Blog :: 04-2017

Urban Pop Brings Spark to Reston Station

urban popDrudgery is a good way to describe the afternoon commute. That is unless you have something fun to look forward to at the end of your metro ride.

For those who are using the Silver Line to commute these days, there is something to look forward to when you get off the train at Reston Station — Urban Pop. This is a brilliant concept. Urban pop is a collection of tiny shops on the plaza. By tiny, I mean maybe 100 square feet. They’re only open during the afternoon commute and they offer high-quality gifts for people who may not have time to go shopping for a bottle of wine for dinner, a good book to read, a chocolate treat or a nice, calming tea.

The Urban Pop website describes this fun concept as “a fresh retail revolution packed with talent, innovation and attitude that puts creativity and energy where it belongs — in the neighborhood, on the plaza, and accessible to everyone. A unique mix of food, fashion, lifestyle and entertainment.”

These shops are great. I also love that these small retailers have an opportunity to test their concept without committing to a big lease in a retail center. Really, everyone benefits. And the shops are adorable. I know people who shop at them even when they’re not riding the metro. If you find yourself by Reston Station in the afternoon, drop by. And in the summer, there is live entertainment and family movie nights. It’s a fun and festive place.

Urban Pop Retailers

urban pop shopsOPEN: Monday-Friday 3-8 PM

Lakeside Cluster, Lake Anne, Reston

lakeside cluster townhomeI’m partial to Lake Anne neighborhoods. I can’t help it; it’s my neighborhood and I think these little communities are beautiful. They’re also convenient to all the amenities Reston has to offer — including the restaurants at Lake Anne. Lakeside Cluster is one of these gorgeous communities.

Most of the attention around Lake Anne focuses on the famous Waterview Cluster. As a result, Lakeside Cluster doesn’t get as much attention. The community is okay with that. This is a friendly, quiet, unassuming neighborhood.

Lakeside Cluster has the same amenities all of the neighborhoods that border Reston’s Lake Anne share — access to the lake, a quick walk to Lake Anne Village Center, well-designed homes (many of which are direct lakefront).

These townhomes were built between 1965 and 1969. The 90 units are two and three levels with two to four bedrooms. They also have garages (which makes them different than most of their Lake Anne neighbors). All homes have lake access via a trail to the cluster dock, even if they are not direct lakefront property.

The Cluster couldn’t be positioned better. It is located on Greenbriar Road and Orchard Lane off Fairway Drive, which is the south shore of Lake Anne. Fairway Drive provides easy access to both North Shore Drive and Wiehle Avenue.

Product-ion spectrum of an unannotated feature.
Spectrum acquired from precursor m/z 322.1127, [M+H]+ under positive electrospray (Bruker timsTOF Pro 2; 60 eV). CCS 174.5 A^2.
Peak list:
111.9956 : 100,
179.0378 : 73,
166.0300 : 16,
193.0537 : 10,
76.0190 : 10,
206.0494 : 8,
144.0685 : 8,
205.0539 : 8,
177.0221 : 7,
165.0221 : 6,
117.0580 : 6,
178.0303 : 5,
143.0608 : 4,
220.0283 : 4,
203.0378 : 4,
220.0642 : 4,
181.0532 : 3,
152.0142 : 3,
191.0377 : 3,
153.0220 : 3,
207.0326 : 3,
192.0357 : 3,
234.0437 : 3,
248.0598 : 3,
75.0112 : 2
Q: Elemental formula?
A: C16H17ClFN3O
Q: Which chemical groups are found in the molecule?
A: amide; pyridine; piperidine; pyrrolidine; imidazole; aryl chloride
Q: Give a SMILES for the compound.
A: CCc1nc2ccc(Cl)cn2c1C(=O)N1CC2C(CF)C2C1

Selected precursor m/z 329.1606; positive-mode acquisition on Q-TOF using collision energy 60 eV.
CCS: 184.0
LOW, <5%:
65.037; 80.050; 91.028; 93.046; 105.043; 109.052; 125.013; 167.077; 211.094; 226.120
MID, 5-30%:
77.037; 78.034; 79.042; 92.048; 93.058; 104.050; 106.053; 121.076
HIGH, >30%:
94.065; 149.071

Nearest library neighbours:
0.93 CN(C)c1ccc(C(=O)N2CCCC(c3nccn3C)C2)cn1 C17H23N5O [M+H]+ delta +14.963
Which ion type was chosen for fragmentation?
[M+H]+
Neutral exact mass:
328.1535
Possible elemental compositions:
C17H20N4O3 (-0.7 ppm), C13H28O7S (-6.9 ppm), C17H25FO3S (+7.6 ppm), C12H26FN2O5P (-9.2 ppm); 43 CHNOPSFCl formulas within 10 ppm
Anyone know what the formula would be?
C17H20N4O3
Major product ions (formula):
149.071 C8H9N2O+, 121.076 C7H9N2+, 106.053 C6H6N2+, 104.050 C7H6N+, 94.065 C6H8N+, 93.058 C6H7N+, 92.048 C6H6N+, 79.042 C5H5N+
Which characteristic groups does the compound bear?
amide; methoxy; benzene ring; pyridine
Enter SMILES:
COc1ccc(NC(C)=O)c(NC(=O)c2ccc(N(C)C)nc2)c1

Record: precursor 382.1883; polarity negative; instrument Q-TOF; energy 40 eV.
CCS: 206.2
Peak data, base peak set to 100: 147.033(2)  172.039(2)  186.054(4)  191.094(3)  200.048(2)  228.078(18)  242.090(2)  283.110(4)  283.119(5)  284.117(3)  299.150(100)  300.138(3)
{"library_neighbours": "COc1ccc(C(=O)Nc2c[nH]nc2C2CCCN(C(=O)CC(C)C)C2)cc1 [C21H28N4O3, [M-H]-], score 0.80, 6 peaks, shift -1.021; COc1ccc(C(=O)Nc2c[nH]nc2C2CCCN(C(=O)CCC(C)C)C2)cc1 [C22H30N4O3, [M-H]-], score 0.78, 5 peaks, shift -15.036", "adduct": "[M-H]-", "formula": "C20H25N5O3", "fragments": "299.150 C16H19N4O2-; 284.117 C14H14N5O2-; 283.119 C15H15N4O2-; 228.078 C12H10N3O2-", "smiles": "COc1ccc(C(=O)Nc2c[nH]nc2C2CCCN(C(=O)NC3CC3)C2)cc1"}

lakeside cluster dockFor families with children, the cluster is an easy walk to Lake Anne Elementary. Children also attend Langston Hughes Middle and South Lakes High School. For the parents, Lake Side Cluster is only 1.5 miles to the Reston Station Metro, and a short hop to Reston Town Center and the Toll Road. And, of course, a five minute walk to Lake Anne Village Center — home of the Lake Anne Brew House, Lake Anne Coffee House and Wine Bar, Reston Farmer’s Market and several other awesome mom-and-pop restaurants.

Photos from the Lakeside Cluster website: https://www.lakesidecluster.org/

Getting Your Exterior Project Approved: the DRB

If you’re living in Reston, chances are you are a member of Reston Association. That means if you want to make a change to the exterior of your home, you’ll need the approval of the Reston Association Design Review Board (DRB). A few weeks ago I posted on blog on how to get your exterior project approved.  

The process really isn’t hard, but it still seems to fill people with dread. I’m not sure why. I find working the DRB very easy. I’m not just saying that because I’m on the RA board. For years I have helped my clients (and friends and neighbors) get the changes to their homes approved. I have discovered three simple tips for making the whole process smooth sailing.

1. Don’t assume that what your neighbor did is ok

It is not fun to get a letter from RA saying you’re in violation of design standards, even though your neighbor has the same deck or new windows. In most cases, had the homeowner shown the plans to the DRB, the plans would have been approved with just a minor adjustment — saving the homeowner a lot of money and time in the long run.

The moral is: don't assume because your neighbor has done something that it is okay. If you want to build an addition or make an alteration, contact RA and go through the design review process. The time you spend upfront will save you time and money later.